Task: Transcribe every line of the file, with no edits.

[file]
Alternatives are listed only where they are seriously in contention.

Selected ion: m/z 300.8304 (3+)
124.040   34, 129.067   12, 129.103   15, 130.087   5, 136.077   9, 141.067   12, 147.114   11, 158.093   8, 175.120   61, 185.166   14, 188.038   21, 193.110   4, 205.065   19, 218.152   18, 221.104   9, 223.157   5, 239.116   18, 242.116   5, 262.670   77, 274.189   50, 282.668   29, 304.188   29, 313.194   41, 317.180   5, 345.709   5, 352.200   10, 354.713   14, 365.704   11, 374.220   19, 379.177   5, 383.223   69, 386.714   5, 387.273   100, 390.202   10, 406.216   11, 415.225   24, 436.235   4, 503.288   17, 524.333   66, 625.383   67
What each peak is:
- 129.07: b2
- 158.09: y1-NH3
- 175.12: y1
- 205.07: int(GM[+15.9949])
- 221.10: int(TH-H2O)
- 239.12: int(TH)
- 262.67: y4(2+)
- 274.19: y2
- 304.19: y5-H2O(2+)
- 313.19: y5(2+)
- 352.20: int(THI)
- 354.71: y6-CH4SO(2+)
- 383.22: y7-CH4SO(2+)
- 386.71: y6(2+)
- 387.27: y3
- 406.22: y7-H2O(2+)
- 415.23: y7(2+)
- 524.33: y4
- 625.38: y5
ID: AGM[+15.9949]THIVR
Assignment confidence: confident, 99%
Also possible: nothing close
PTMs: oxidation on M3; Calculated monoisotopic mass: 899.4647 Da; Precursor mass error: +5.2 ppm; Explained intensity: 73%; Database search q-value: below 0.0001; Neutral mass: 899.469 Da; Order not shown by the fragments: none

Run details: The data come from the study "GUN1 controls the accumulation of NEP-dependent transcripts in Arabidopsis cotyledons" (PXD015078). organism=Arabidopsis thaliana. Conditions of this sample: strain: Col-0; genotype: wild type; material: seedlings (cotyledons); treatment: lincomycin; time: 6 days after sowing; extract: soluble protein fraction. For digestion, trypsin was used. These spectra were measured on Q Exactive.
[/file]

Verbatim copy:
Alternatives are listed only where they are seriously in contention.

Selected ion: m/z 300.8304 (3+)
124.040   34, 129.067   12, 129.103   15, 130.087   5, 136.077   9, 141.067   12, 147.114   11, 158.093   8, 175.120   61, 185.166   14, 188.038   21, 193.110   4, 205.065   19, 218.152   18, 221.104   9, 223.157   5, 239.116   18, 242.116   5, 262.670   77, 274.189   50, 282.668   29, 304.188   29, 313.194   41, 317.180   5, 345.709   5, 352.200   10, 354.713   14, 365.704   11, 374.220   19, 379.177   5, 383.223   69, 386.714   5, 387.273   100, 390.202   10, 406.216   11, 415.225   24, 436.235   4, 503.288   17, 524.333   66, 625.383   67
What each peak is:
- 129.07: b2
- 158.09: y1-NH3
- 175.12: y1
- 205.07: int(GM[+15.9949])
- 221.10: int(TH-H2O)
- 239.12: int(TH)
- 262.67: y4(2+)
- 274.19: y2
- 304.19: y5-H2O(2+)
- 313.19: y5(2+)
- 352.20: int(THI)
- 354.71: y6-CH4SO(2+)
- 383.22: y7-CH4SO(2+)
- 386.71: y6(2+)
- 387.27: y3
- 406.22: y7-H2O(2+)
- 415.23: y7(2+)
- 524.33: y4
- 625.38: y5
ID: AGM[+15.9949]THIVR
Assignment confidence: confident, 99%
Also possible: nothing close
PTMs: oxidation on M3; Calculated monoisotopic mass: 899.4647 Da; Precursor mass error: +5.2 ppm; Explained intensity: 73%; Database search q-value: below 0.0001; Neutral mass: 899.469 Da; Order not shown by the fragments: none

Run details: The data come from the study "GUN1 controls the accumulation of NEP-dependent transcripts in Arabidopsis cotyledons" (PXD015078). organism=Arabidopsis thaliana. Conditions of this sample: strain: Col-0; genotype: wild type; material: seedlings (cotyledons); treatment: lincomycin; time: 6 days after sowing; extract: soluble protein fraction. For digestion, trypsin was used. These spectra were measured on Q Exactive.